Epicurious is also very cook friendly, as when turned on its side, it displays the current step of the recipe in a manner readable from a distance. A word of warning; longtime users have raised complaints over recipes going missing on the iPhone app (I have no complaints whatsoever about the Android version). However, despite middling reviews, Epicurious has the most comprehensive search function I’ve seen on an app of this type, coming highly recommended for that alone.
A great app obsoletes a real-world appliance. Dropbox has always been great for people either too frugal or disorganised to purchase and use a USB stick, and comes recommended for its ease of use and usability.
Many readers will use the desktop version of the application, which allows you to store small files in the cloud for free. The iPhone and Android versions allow users to take photos and videos and upload them to their own Dropbox. It also allows access to your favourite files offline, making it perfect for viewing files on the go.
What differentiates Dropbox from a USB stick is that even if you lose your phone or your computer, your files will still be accessible from anywhere with an internet connection. Pen drives are small and easily misplaced, and if you lose the only copy of your coursework or your notes on your person, a minor inconvenience can quickly turn into a nightmare. As such, Dropbox is a great insurance policy against forgetfulness and loss.
Camscanner is an old favourite of mine. Gone are the days where people are forced to use temperamental USB scanners; Camscanner uses the (often absurdly high-quality) on-board cameras available on most smartphones to take photos of documents. The application will then sort out the levels and contrast of the document, offering users the benefits of a scanner with none of the inconvenience.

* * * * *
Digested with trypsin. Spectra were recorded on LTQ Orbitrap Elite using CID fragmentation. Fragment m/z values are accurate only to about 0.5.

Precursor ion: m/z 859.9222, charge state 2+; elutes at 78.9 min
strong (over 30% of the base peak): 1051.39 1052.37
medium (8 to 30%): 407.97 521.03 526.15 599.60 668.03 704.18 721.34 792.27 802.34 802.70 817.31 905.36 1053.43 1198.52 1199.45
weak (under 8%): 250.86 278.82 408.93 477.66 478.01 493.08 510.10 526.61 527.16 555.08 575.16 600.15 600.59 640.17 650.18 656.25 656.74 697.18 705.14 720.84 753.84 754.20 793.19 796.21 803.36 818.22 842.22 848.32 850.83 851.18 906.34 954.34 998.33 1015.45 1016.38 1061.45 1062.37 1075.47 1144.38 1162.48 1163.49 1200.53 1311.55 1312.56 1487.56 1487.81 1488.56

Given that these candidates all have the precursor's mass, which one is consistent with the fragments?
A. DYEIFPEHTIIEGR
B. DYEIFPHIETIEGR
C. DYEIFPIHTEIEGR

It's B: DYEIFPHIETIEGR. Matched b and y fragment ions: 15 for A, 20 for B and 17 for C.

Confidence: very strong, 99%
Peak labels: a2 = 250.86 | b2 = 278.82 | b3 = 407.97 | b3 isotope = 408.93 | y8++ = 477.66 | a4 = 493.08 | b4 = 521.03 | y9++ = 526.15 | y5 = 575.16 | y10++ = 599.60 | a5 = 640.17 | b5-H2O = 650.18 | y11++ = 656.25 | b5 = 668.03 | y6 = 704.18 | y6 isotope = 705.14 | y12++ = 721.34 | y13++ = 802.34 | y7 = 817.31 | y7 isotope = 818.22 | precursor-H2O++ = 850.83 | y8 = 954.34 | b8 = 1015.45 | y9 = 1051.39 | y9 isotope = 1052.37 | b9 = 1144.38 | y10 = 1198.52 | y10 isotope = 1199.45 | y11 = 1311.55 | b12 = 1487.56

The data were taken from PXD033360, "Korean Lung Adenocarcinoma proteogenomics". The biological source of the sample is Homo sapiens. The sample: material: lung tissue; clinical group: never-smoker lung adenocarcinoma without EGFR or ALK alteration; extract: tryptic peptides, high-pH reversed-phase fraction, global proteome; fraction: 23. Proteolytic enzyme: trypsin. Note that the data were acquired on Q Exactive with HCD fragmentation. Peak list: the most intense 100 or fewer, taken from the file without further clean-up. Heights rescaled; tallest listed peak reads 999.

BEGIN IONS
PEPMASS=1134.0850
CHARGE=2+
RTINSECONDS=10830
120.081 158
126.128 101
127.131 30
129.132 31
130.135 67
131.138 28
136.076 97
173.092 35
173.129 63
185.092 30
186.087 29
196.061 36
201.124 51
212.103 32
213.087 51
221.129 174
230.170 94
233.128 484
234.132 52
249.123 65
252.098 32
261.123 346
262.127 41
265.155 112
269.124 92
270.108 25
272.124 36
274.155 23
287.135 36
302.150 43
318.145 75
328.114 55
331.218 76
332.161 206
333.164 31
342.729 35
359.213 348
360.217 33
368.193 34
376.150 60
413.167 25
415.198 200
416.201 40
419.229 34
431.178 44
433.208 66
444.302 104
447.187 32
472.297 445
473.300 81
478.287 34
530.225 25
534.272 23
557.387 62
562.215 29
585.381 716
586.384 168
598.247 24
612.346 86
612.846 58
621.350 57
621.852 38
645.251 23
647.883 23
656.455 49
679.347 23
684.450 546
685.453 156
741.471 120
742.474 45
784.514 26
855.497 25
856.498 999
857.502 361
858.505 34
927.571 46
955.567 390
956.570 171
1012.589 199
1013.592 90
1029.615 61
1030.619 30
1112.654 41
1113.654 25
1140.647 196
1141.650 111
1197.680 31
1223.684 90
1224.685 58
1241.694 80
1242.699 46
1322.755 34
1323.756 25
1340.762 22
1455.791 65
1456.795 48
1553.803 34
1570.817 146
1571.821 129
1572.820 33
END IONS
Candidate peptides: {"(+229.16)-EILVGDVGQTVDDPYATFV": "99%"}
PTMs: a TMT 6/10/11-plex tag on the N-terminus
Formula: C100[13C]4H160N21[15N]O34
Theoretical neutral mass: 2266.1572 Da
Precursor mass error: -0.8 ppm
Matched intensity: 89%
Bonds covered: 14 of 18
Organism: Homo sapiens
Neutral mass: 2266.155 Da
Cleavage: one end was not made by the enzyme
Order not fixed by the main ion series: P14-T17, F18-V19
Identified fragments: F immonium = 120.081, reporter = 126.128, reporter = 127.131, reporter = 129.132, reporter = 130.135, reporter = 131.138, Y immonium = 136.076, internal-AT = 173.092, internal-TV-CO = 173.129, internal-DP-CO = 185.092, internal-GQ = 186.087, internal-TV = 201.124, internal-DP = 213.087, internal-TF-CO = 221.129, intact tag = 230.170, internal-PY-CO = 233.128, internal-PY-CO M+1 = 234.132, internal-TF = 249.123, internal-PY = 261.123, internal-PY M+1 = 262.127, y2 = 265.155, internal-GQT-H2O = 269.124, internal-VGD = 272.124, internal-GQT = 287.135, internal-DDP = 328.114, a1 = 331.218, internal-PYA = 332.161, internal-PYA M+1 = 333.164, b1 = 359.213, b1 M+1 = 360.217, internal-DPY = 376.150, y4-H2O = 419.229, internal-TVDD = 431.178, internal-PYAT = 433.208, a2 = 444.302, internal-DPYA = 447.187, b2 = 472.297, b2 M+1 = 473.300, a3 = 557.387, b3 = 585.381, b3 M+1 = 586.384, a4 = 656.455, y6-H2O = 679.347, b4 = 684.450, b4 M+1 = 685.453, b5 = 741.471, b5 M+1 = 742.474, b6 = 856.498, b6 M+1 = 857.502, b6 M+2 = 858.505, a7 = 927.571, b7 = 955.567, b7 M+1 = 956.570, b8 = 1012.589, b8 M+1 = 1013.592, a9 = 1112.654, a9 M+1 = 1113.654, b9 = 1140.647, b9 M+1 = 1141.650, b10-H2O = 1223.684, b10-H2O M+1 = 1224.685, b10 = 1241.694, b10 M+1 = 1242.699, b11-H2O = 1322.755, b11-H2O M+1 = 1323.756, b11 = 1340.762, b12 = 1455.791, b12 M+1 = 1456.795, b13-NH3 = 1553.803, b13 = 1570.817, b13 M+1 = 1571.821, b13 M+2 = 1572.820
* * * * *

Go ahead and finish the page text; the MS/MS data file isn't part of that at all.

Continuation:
Camscanner allows you to scan multiple pages of a document and then aggregate them into a single PDF. If you have access to Wifi, you can also share them quite easily, making Camscanner a quick (and highly convenient) fix.
I’ve used Camscanner for all sorts of documents, from lecture notes to contracts, and nobody I’ve shown has ever been able to tell the difference. It’s amazing that you’re able to carry something this useful in your pocket, but more than that, Camscanner is free — so don’t worry about budgeting either space or money for a scanner.
Staying on top of deadlines, part time jobs and fledgling relationships can be tough at first — so a good news application is perfect for staying on top of current affairs. Feed.ly is an excellent cloud-based RSS aggregator, available for both iOS and Android, and offering users the ability to consolidate all of their news sources into one feed.
A great alternative to premium-model news apps, Feed.ly is based on the now-closed Google Reader service. Users can select the news sources they want to receive and login to the service both on their desktop computer and on their phones.
iDrated is a charmingly named health app for iOS designed to keep track of your water consumption. If you’re living on a diet of coffee, energy drinks and alcohol, staying hydrated is really important to maintaining your health over the long term. iDrated manages to be both entertaining and useful, and although there are some reports that the numbers are slightly off, you can change the units as well as your target consumption once you’ve figured out what works for you.
Beyond an attractive user interface, iDrated logs your water consumption over the past seven days. It will also prompt you to take a break and get some water with a push notification if it notices you haven’t checked in with the application and drunk some fluid in a while. Unfortunately, iDrated is the only paid application on this list — but it’s still cheap, coming in at a meagre 69p.
Daily Cardio Workout / Daily Ab Workout
One of the most common gripes I hear from returning second-year students is that they begrudge themselves for wasting money on a gym membership they rarely used during their first year of study. However, your health is important, and it’s easy to neglect your body on a student diet.
Daily Cardio Workout and Daily Ab Workout are two free apps available for Android and iOS that provide users with a short exercise routine you can do anywhere you have the space. The apps aren’t flashy, but they’re fairly comprehensive, coming with video demonstrations of the routines. While Daily Cardio Workout has you hopping up and down on the spot (so if you don’t want to upset your housemates, you won’t want to do it if you’re not on the ground floor), both are risk-free alternatives to a gym membership and provide a structured workout program.